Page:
For those flyers and Qantas investors who have endured months of disruptions during the industrial disputes between management and three key unions this year, today’s consent arbitration settling the licensed engineers claims might be enough to make them think of holding a few protest demos of their own.
On the one hand, the deal means Qantas is free to launch a premium carrier in Asia, which, according to its CEO Alan Joyce, will save its international business from ruin within three to five years. On the other hand the licensed engineers have been given a job security clause protecting all of their current positions for the fours of the agreement, which is back dated to the start of this year.
Wait a minute. Job security was supposed to be impossible to guarantee. It was supposed to be fatal to the airline’s ability to escape from the confines of Australia’s borders and become competitive.
The deal that Qantas gets the right to chance its arm launching a premium narrow-body carrier in Asia, (providing an Asian country agrees) and the licensed engineers get a further three years of job security, seems to be something that could have been settled any time in the past year through normal enterprise bargaining negotiations.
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But what happened instead was almost a year of ideological push and shove from both sides, culminating in a complete grounding by the airline on October 29, followed by the ACCC deciding not to prosecute the carrier for a fundamental breach of corporate law, that of taking money for a product or service it knew it could not provide.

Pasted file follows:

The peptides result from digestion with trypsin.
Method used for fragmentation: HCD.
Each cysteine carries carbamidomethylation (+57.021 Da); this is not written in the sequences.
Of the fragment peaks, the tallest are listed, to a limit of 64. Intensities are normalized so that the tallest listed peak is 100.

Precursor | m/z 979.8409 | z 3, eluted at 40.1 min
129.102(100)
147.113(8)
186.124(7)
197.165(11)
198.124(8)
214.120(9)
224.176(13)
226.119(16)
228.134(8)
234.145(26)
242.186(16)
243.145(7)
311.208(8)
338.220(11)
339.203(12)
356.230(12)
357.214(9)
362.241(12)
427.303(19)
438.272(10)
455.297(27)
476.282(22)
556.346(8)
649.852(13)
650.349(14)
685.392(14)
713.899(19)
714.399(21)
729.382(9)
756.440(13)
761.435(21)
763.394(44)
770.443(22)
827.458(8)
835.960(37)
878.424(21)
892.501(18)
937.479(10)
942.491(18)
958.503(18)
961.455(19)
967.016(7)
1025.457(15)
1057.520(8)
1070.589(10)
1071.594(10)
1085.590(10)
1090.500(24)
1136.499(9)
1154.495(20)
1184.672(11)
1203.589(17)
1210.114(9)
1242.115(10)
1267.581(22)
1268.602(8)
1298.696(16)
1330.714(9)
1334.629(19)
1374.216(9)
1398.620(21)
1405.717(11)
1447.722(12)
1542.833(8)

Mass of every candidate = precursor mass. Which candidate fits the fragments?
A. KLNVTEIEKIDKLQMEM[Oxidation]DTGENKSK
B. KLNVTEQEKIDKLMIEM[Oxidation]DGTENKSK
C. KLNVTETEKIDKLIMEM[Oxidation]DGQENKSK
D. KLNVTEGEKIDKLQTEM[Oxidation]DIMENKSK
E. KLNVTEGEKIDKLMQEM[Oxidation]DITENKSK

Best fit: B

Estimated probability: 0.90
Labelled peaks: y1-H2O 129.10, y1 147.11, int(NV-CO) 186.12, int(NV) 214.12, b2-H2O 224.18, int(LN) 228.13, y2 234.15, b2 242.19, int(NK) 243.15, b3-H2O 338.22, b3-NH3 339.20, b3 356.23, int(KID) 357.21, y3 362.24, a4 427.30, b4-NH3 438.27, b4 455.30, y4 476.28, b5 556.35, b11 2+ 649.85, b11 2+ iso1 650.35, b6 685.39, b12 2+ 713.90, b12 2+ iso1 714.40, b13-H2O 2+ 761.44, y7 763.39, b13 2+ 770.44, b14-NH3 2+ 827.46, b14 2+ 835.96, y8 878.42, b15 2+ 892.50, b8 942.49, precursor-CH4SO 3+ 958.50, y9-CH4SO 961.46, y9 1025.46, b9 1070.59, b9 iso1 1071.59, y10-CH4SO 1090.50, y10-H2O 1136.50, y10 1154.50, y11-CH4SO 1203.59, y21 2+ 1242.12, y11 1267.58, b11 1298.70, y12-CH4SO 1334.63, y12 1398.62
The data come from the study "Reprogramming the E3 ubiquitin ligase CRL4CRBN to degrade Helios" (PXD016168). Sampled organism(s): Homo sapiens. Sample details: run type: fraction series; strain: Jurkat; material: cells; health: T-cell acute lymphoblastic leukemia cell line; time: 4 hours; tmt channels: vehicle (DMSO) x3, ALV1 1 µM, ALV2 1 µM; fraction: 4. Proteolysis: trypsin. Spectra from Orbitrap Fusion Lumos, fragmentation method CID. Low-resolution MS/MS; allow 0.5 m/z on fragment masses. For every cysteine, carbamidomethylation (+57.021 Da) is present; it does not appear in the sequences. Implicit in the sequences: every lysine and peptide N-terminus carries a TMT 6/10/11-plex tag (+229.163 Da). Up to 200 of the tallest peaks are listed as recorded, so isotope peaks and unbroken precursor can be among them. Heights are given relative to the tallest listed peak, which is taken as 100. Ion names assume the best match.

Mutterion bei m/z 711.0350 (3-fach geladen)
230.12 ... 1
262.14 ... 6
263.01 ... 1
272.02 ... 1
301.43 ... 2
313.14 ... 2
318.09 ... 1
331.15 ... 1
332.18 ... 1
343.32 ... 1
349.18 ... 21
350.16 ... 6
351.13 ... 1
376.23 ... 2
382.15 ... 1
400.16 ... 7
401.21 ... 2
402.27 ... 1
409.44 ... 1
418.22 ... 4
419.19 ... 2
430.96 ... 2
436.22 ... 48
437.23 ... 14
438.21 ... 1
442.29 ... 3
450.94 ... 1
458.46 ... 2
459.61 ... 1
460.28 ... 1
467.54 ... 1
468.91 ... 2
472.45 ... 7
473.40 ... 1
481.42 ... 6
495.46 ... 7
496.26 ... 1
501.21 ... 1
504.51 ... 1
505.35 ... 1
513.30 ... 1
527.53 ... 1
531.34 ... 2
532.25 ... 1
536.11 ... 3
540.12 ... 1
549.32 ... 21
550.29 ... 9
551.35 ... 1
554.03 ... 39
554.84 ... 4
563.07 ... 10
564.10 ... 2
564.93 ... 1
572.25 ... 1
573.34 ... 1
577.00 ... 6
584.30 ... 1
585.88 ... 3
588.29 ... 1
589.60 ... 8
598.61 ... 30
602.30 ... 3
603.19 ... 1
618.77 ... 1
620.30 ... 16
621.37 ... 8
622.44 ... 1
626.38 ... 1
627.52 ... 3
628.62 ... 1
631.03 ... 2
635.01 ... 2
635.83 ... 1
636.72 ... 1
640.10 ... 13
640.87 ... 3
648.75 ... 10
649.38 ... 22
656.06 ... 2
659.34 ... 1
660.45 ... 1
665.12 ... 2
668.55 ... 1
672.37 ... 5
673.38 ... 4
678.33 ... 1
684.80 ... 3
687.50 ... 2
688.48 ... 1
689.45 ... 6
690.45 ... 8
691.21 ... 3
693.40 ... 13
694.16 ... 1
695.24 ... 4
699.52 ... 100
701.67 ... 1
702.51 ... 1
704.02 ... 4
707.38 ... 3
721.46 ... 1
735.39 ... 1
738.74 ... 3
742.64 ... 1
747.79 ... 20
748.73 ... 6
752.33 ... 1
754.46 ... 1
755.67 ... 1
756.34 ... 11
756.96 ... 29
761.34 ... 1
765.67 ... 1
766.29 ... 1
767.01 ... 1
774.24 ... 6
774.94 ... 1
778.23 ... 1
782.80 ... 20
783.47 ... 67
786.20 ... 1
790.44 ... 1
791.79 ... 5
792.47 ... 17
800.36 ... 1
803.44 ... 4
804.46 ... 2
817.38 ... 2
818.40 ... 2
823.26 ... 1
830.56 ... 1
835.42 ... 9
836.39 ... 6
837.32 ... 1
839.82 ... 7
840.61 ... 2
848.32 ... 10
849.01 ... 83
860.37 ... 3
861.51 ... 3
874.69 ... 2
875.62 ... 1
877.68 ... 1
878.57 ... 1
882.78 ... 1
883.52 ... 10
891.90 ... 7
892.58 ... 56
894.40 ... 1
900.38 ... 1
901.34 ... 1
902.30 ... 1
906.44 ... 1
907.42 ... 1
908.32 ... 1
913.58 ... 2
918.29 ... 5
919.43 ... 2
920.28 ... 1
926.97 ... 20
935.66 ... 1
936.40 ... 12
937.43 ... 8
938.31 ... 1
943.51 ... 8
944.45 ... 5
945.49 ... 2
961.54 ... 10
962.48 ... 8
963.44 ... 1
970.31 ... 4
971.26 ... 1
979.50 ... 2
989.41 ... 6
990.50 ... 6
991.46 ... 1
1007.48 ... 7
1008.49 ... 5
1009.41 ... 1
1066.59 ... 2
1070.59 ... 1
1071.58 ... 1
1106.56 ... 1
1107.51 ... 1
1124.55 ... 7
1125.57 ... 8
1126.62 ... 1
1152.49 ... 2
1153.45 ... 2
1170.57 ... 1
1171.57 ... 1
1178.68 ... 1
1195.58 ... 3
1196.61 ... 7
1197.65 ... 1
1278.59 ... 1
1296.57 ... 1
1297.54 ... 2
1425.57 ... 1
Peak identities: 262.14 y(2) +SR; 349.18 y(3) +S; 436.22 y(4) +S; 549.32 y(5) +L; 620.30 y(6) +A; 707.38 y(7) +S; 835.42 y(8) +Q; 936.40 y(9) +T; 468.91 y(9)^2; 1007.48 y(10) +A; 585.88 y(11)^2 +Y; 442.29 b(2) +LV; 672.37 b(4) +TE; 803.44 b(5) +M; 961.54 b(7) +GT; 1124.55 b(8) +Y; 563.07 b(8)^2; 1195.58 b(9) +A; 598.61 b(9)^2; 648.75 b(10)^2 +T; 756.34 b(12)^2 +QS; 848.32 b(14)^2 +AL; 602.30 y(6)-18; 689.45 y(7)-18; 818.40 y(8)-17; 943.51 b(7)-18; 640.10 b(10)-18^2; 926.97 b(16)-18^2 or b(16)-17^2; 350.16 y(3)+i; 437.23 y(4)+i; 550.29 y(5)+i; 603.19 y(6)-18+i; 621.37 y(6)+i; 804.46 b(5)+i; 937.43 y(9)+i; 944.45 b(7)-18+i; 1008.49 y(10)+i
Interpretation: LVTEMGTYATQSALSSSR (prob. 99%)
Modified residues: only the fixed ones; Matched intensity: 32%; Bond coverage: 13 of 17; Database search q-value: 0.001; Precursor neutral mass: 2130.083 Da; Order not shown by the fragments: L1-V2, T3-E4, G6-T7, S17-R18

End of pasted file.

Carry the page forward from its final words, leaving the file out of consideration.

Left unresolved are the disputes between Qantas and its ground-handling staff and the long-haul pilots. The baggage handlers are now likely to seek from the compulsory arbitration process that they are engaged in before Fair Work Australia the same job security protection as the licensed engineers have just short circuited in agreement with Qantas through a consent arbitration that will be presented to the tribunal this afternoon.
Yet job security clauses were something that Qantas was going to die in a ditch to prevent, while this morning management says the engineering agreement doesn’t prevent it taking the steps it needs to ensure it is competitive in the international market. Go figure.
The pilot dispute has an added dimension. They took no industrial action other than wearing red ties and making in-flight statements that they believed Qantas jets should be flown by Qantas-trained pilots. This inflammatory behaviour was also suspended by Fair Work Australia on the application of the Australian government, but the pilots are expected to argue for that ruling against them to be overturned in an appeal in the Federal Court in February.
At this stage an arbitration of the pilot dispute is scheduled for June, but the chances of it taking that long are reduced by the most militant of the three unions, the licensed engineers, and management devising a consent arbitration for court approval.
After all the end-of-the-world-as-we-know-it rhetoric from all sides, everyone seems likely to get what they always wanted, whether in terms of job security or the investment of Qantas assets abroad.
However, there is a shadow over the pilots, in that a similar agreement is unlikely to change the resolve of management to remove the terms and conditions of its Qantas brand pilots by whatever means remain, which is primarily, by growing Jetstar at the expense of Qantas, and basing new aircraft, starting with the delivery of more A330s and up to 50 delayed Boeing 787s, in Singapore or China, or Malaysia, or anywhere other than in Australia.